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Providers Believe Healthcare Reform Will Increase Their Costs, According to IVANS Survey

52% of Providers Surveyed Doubt Stimulus Money Will Successfully Encourage Adoption of Healthcare Information Technology

Stamford, CT (PRWEB) June 4, 2009 -- IVANS, Inc., a leading provider of healthcare connectivity solutions and services, announced results from a recent survey that showed healthcare providers believe in the importance of reform, but are concerned about the toll proposed approaches could take on their businesses and patients. According to the IVANS survey, 72% of healthcare providers believe a pay-for-performance model could lead to improved patient outcomes, but 79% said it would increase their costs of doing business, most likely due to increased reporting and record-keeping requirements. Providers believe a national health insurance plan would be even less effective, with 60% saying it would either increase costs or have no affect at all.

The survey also revealed providers' concerns regarding administrative reform. More than 50% of healthcare providers believe the billions of dollars from the American Recovery and Reinvestment Act (ARRA) earmarked for healthcare information technology (HIT) will have little to no success in encouraging HIT adoption. Clare DeNicola, president and CEO of IVANS, Inc., said, "Providers are diverse and significant attention from the government needs to be placed on addressing their different needs. A small nursing home in a rural area will have IT requirements that vary from a multi-facility hospital. The interests and concerns of all involved stakeholders need to be met for a meaningful use of HIT to occur."

Confusion in the marketplace around what the right solution should be and how to pay for it were also expressed by survey participants. Sixty-one percent of those surveyed believe electronic health records (EHRs) could have a positive impact on their businesses, but 82% cited lack of budget as their biggest challenge in implementing HIT. Only 17% of providers surveyed are participating or planning to participate in a Health Information Exchange (HIE) over the next 12 months. Without the mechanism to share records among a patient's caregivers (e.g. via Health Information Exchanges or similar data exchanges), the value of an EHR is severely restricted, and providers could face reduced payments from Medicare and other payers if a system lacks interoperability.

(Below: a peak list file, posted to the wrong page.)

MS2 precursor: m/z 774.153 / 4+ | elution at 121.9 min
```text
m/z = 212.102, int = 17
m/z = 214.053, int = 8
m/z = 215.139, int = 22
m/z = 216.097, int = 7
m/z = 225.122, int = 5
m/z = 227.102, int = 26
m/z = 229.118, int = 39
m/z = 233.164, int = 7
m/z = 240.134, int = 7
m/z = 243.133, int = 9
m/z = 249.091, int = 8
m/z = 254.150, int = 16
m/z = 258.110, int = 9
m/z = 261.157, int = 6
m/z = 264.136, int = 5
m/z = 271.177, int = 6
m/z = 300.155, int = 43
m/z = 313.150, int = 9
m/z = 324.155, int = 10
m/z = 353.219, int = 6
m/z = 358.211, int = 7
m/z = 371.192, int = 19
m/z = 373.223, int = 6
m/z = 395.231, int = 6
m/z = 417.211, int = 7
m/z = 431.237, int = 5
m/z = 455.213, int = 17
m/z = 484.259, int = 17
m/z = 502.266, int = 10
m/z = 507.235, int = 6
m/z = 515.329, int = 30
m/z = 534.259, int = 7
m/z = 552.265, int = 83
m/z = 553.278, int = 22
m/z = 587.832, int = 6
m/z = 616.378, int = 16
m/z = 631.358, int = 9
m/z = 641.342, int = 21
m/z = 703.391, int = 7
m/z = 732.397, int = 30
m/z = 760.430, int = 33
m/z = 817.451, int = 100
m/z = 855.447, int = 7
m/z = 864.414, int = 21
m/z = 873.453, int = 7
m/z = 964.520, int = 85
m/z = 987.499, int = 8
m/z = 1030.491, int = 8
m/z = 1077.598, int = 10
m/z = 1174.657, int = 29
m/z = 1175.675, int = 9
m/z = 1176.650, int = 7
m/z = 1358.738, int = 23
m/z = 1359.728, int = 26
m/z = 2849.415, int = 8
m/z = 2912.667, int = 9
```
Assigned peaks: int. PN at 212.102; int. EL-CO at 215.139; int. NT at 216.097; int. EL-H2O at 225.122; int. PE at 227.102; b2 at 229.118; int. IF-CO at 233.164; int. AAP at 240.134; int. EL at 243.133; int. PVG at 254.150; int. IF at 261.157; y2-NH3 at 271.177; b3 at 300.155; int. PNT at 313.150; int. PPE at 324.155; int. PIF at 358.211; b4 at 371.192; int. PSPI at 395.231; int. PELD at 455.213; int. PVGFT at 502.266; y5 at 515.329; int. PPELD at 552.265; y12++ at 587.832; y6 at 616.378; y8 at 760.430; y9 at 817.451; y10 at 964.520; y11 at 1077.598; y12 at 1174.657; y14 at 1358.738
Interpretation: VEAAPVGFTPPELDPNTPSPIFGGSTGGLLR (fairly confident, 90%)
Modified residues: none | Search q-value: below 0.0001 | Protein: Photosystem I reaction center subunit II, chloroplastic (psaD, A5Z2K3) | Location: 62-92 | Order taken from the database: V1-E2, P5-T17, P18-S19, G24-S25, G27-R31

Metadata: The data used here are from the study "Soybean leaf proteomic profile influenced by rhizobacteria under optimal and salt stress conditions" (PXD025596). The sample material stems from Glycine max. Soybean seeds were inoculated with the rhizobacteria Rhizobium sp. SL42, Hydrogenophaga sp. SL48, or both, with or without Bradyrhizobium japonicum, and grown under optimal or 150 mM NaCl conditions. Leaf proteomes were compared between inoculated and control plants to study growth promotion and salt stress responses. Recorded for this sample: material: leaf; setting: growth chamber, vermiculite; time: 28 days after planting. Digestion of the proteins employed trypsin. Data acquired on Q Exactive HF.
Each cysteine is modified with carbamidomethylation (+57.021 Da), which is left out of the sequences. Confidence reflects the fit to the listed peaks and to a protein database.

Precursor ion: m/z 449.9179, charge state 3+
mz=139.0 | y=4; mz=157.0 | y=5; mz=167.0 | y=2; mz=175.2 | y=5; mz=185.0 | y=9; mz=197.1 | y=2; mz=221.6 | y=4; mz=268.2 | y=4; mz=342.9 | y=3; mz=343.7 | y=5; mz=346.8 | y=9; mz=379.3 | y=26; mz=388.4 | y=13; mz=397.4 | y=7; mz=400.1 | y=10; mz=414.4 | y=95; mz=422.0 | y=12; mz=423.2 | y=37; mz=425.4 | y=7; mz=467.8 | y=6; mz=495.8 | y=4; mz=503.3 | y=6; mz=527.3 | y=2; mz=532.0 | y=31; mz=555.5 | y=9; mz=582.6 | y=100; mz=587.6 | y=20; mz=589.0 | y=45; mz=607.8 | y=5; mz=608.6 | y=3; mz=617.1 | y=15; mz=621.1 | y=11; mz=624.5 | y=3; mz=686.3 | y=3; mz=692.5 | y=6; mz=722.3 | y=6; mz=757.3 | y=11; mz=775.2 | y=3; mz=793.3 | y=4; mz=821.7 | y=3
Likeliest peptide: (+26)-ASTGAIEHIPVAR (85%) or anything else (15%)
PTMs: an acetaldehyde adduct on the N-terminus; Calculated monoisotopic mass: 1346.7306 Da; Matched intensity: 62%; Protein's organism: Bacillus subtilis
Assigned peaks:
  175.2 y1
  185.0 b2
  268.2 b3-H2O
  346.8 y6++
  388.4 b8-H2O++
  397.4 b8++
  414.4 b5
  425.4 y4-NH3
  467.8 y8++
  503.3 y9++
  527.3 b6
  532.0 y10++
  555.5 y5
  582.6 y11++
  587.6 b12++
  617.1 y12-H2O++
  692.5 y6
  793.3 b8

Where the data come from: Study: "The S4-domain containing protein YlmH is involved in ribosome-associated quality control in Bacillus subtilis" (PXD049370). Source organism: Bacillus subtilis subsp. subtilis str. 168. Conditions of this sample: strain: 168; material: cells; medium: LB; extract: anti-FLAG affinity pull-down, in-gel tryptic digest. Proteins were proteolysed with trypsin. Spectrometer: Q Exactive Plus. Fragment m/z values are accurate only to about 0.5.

"While there are many pieces to the healthcare puzzle that still need to be figured out, the use of HIEs and EHRs will create greater information transparency and will play a critical role in whether healthcare reform succeeds or does not," said DeNicola. "The government needs to get tactical about what qualifies for the funding and what doesn't as providers are wary to start implementation without this understanding."

IVANS Inc. provides the property/casualty insurance and healthcare industries with fully managed network, electronic data interchange (EDI) and agency-company interface solutions to help solve complex business issues. Headquartered in Stamford, Conn. and a CMS approved vendor, IVANS serves over 700 insurance and healthcare organizations, more than 30,000 independent agents and 135,000 healthcare providers. With over 25 years of experience successfully managing networks, the company also offers its clients relentless customer service, security solutions, reliable and accessible technical helpdesk support and expert enablement. IVANS, which was formed by 21 insurance companies, also has offices in Tampa, Fla. and Cincinnati, Ohio. For information, visit

About IVANS 2009 Healthcare Provider Survey
A white paper outlining the survey conclusions and IVANS recommendations is available and can be requested by contacting Cecile M. Locurto of IVANS, Inc. In addition, IVANS is continuing in-depth discussions with healthcare providers regarding the impact of healthcare reform and technology issues on their businesses. This white paper is the first in a series that will cover a variety of technology issues surrounding healthcare reform and how providers are responding.

Cecile M. Locurto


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